From the Journal of Bioethical Inquiry: “At the age of twenty-six, I decided to make a clean break with the past. I ﬁnished medical school, moved from South Carolina to Scotland, and began to study philosophy. It didn’t take long to conclude that I wouldn’t go back to medicine. While my reasons for leaving medicine were complicated—the anti-intellectual attitudes, the authoritarianism, the thinly veiled hazing rituals—the most important one was this: I had come to believe that medical training was turning me into a terrible human being.
That claim may sound overblown. Truly terrible people generally don’t realize how terrible they are. When you change over time, you see those changes from the perspective of the person you have become, not the person you used to be. What you once saw as cruelty you now see as strength. What you once saw as arrogance you now see as self-conﬁdence. What you once saw as corruption and exploitation you now see as Realpolitik, the hard choices and necessary compromises made for a greater good. Coming to see the world diﬀerently may involve some self-deception, of course. But self-deception isn’t hard if you have a community to reinforce it. If you are surrounded by terrible people, it doesn’t take long for terrible behavior to feel like the natural state of aﬀairs.
Yet it is still possible to have moments of insight. You glance sideways into a mirror and feel a jolt at how cold your face looks. What used to be a smile now looks more like a sneer. Maybe you catch yourself laughing at a cruel joke, or ridiculing a patient behind her back, or lying to cover up a mistake. A sense of entitlement and superiority is growing inside you, and you like the way it feels. It’s not that you admire the members of the community into which you are being initiated. If anything, you feel a vague contempt. Yet you desperately want their acceptance.
Anyone who has attended a high school reunion understands that people can change over time. It would be surprising if such changes did not result at least partly from what a person has decided to do for a living. A working life spent as a police oﬃcer will immerse a person into a community whose moral norms, expectations, and pressures are far diﬀerent from those of a ﬁrst-grade teacher, a hedge fund manager, or an orthopedic surgeon. So common is the idea that certain kinds of work can lead to moral degeneration that it has become a staple of crime and war ﬁlms: the gradual dehumanization of Joker in Full Metal Jacket; the slow transformation of Breaking Bad‘s Walter White from a high school chemistry teacher into the drug lord Heisenberg; the metamorphosis of The Godfather‘s Michael Corleone from a straight arrow wearing military blues into a ruthless mafia boss who can order the execution of his own brother.
Every organization will present opportunities for corruption, according to Little, Lipworth, and Kerridge; no organization can claim full immunity. ‘There will always be latent opportunities to manipulate the internal and external relationships to one person’s or to a group’s advantage, to pervert governance to benefit the institution unfairly, to deviate assets away from the proclaimed function of the institution, or to abuse public trust or Institutional opportunities or powers,’ they write. Whether you exploit, tolerate, or resist those opportunities depends on the kind of person you are and the habitus you bring to the organization. They write, ‘(O)rganizations are “corruptogenic” for people of the right habitus’ (Little et al. 2018, 528.)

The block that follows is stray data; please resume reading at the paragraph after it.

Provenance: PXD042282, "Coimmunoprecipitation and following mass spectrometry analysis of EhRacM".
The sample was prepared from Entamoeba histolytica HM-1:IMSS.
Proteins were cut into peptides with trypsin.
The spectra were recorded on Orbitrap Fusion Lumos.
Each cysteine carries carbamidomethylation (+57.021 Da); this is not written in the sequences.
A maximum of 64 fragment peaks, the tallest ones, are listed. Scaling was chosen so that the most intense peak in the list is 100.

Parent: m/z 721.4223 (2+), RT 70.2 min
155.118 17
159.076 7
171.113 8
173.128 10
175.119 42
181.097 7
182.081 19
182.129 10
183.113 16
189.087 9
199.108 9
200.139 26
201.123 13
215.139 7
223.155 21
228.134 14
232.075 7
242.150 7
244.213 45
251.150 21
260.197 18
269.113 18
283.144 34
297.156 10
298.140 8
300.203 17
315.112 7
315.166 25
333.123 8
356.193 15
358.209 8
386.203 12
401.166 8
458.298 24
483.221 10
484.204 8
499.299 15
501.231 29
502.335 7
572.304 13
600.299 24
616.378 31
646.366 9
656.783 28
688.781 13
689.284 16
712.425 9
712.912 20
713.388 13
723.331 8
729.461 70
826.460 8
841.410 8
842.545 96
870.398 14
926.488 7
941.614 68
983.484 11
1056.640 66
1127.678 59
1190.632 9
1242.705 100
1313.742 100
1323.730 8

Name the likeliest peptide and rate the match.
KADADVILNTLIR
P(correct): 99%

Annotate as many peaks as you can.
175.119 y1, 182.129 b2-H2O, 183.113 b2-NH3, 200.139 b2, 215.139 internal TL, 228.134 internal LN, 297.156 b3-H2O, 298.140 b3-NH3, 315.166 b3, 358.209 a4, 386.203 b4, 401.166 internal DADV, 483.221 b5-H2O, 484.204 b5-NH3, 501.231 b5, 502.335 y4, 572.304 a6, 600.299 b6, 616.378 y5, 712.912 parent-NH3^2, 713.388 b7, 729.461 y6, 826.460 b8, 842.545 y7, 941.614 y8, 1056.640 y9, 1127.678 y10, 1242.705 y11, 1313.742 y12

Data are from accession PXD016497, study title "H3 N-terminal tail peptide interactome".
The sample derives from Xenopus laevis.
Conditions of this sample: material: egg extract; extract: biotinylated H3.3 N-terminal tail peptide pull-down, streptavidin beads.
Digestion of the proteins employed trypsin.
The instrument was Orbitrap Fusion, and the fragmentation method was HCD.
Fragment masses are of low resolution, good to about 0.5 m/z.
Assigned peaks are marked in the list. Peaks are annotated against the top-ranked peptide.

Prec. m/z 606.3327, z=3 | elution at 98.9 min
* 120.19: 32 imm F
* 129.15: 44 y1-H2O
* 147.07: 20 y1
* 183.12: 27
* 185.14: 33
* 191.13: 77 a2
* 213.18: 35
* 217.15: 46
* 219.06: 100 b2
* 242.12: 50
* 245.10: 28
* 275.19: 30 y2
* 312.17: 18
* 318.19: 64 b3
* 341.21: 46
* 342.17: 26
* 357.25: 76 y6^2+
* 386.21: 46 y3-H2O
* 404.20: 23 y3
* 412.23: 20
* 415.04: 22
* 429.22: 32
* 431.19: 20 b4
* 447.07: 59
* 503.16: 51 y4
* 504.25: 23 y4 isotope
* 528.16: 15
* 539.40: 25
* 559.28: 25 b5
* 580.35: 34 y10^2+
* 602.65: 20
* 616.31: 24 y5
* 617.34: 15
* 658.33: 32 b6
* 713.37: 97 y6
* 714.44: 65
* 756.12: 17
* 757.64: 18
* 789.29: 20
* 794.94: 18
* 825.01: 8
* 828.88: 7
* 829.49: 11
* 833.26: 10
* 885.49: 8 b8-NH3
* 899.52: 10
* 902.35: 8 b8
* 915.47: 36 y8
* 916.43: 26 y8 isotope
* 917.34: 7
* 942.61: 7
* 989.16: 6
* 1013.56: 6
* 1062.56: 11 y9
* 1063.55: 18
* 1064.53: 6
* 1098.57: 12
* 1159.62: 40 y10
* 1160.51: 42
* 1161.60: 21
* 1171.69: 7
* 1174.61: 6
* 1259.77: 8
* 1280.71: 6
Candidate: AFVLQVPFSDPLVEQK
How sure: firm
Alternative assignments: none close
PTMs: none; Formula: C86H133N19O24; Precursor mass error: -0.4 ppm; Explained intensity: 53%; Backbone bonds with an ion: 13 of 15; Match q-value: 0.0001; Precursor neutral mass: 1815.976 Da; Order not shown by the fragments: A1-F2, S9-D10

No doubt this is true. But it is also true that some organizations are far more susceptible to corruption than others. The opportunities for bribery and self-dealing are more varied and plentiful in the US Congress and the average Wall Street investment bank than they are in a kindergarten or a public library. Nor is habitus—or to use the older concept I prefer, ‘character’—simply what a person brings to an organization. Organizations can also shape character. In fact, it is the promise of forming (or reforming) character that underlies the mission of many organizations. ‘The Marine Corps builds men’ said a military recruiting slogan that spanned three decades. A similar claim is sometimes made of boarding schools, football teams, and prisons.
Whether or not the working life of doctors corrupts their characters is an issue that Little, Lipworth, and Kerridge do not address directly. What they do acknowledge is that ﬁnancial and technological changes have placed intense pressure not just on the way medicine is practiced but on the values doctors profess to hold. For those who, like me, worry that such forces can be steadily corrosive, the challenge is to identify the relevant moral pressure points. For that I will turn to the sociologist Richard Sennett and the cardiologist Sandeep Jauhar.”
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